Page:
Jesus and his disciples traveled unto the outskirts of Jerusalem where they would rest for the night before heading into the city. When they were settled, Jesus told two of his disciples to go into the city and procure an ass and a colt, which he knew was available for them. They did as they were required and returned. 
It is a popular biblical story of Jesus Christ entering Jerusalem. Clearly if he was moved to do so, he could have acquired a chariot, decorated steeds, and arrived in the best comfort and luxury the era had to offer. However, in his legendary way, he humbly entered the city on this hybrid equidae and began healing, teaching, and moving closer to his crucifixion.
How the story would be different if Jesus had acquired a chauffeured Lexus to pick him up after his private jet with “JC” on the tail wing arrived at Jerusalem International where he would talk about piety, working for daily bread, and doing without in the name of charity.
A mule was all Jesus needed but many of the celebrity “disciples” of the modern day use their church’s tax-free revenue to buy toys and be politically active, in Jesus’ name.
Of course, if the givers are pleased with how the money they donate is spent, then no harm no foul. However, the other givers to churches are those in the communities that make up the property tax difference.
Scrolling through archives of articles on church taxation, I came across a New York Times article published on November 4, 1901. 
“Oppose Amendment to the Constitution” the non-biased newspaper headline read, “It will permit the taxing of church property if passed.” The amendment was a single line work of a surely self-proclaimed “clever” wordsmith who wrote “legislature shall not pass a private or local bill granting to any person, association, firm, or corporation an exemption from taxation of real or personal property.”
This would not only affect churches but benevolent associations as well. Many pastors, ministers, rabbis, and priests took to the podiums the Sunday prior to the vote to clearly tell their congregation to “vote no.”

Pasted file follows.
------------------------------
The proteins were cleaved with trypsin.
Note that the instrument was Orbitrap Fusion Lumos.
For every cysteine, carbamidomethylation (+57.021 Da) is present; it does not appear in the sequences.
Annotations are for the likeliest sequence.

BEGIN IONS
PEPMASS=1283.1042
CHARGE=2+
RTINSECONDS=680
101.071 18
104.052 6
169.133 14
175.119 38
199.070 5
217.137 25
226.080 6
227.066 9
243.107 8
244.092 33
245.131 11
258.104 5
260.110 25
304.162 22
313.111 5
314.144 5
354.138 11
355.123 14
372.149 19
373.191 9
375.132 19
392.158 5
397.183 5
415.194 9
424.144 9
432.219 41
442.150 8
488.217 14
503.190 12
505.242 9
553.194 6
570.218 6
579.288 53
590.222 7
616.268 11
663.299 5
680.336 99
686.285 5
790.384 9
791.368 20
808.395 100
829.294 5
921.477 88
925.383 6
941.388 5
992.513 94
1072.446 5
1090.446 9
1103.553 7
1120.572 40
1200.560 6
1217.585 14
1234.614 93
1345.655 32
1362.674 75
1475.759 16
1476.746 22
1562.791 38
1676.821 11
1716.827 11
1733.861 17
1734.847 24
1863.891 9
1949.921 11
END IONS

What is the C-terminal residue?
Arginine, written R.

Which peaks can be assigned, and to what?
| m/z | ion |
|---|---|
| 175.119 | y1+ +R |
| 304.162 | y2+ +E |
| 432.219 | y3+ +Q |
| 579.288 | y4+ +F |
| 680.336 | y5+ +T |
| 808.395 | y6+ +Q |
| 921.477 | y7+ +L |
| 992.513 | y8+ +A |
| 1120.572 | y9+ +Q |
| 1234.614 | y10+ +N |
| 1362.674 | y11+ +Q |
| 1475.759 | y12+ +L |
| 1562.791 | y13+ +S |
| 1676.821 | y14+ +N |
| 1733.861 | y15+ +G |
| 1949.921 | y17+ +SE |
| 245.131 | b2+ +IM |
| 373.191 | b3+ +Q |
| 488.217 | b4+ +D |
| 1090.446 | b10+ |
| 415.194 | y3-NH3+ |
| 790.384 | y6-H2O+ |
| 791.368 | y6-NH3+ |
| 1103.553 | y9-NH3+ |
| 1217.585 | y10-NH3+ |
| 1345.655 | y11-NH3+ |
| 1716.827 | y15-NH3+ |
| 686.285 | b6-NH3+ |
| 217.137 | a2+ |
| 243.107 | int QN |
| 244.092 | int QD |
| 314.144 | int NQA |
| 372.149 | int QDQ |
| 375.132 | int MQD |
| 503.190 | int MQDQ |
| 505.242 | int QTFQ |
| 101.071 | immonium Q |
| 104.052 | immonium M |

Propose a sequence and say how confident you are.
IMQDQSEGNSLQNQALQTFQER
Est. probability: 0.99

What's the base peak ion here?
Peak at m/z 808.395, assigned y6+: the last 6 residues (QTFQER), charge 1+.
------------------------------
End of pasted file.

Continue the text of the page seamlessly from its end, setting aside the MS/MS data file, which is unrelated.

Churches have always been exempt from taxation in the United States. The need for documenting revenue of churches was not something on the minds of the forefathers as churches were generally small congregations made up of the residents of the small communities in which they were built.
A church can simply be a church and be tax-exempt without filing a 501(c)(3) tax-exempt, tax deductible, status; however, most of the modern day mega churches sign up to receive a gift from 1954’s Senator Lyndon B. Johnson. 
It was in 1954 that the churches could receive the benefit of becoming a registered 501(c)(3) organization. By becoming 501(c)(3), a church does not have to pay income tax, they do have to file a return if grossing more than $25,000, and their property (buildings, land, vehicles and airplanes) are tax-exempt.
Church Owned Property
As previously stated, what a church or non-profit organization does with their donated money is solely the business of the contributors to the organization. What many proponents of church taxation want to see is property tax.
Even the loudest of the church taxers generally do not wish to impose income tax on an organization. It is the property tax which has had some people lobbying for church property taxation for 135 years.
In 2008, the Tampa Tribune did a series of articles on Without Walls International Church and their co-pastors, Randy White and Paula White. From their Bayshore home, to their plastic surgery, to their ensuing divorce, the newspaper outlined the ins and outs of the couple and the ministry. 
The report led to Senator Charles Grassley (R-IA) doing an inquiry on the church’s finances as well as financials of other mega churches across the country. The exposé led to financial problems within the church and ultimately the church had to liquidate properties and their Gulfstream jet.
Churches do have to pay a tax on some property that may not be tax-exempt such as property not solely used for religious purposes. In this case, Without Walls is paying close to $3,000 a year to the Hillsborough County Tax Collector for their 52,000 square foot establishment. 
Comparably, their neighbor Jerry Ulm Dodge Chrysler Jeep of 2966 North Dale Mabry Highway in Tampa is paying the county nearly $100,000 a year for their 30,000+ square foot property.  They also pay taxes for separately registered addresses surrounding the main dealership.
To better organize an estimation of the amount of money counties lose on 501(c)(3) properties, we also took a sample of several other churches in Hillsborough County.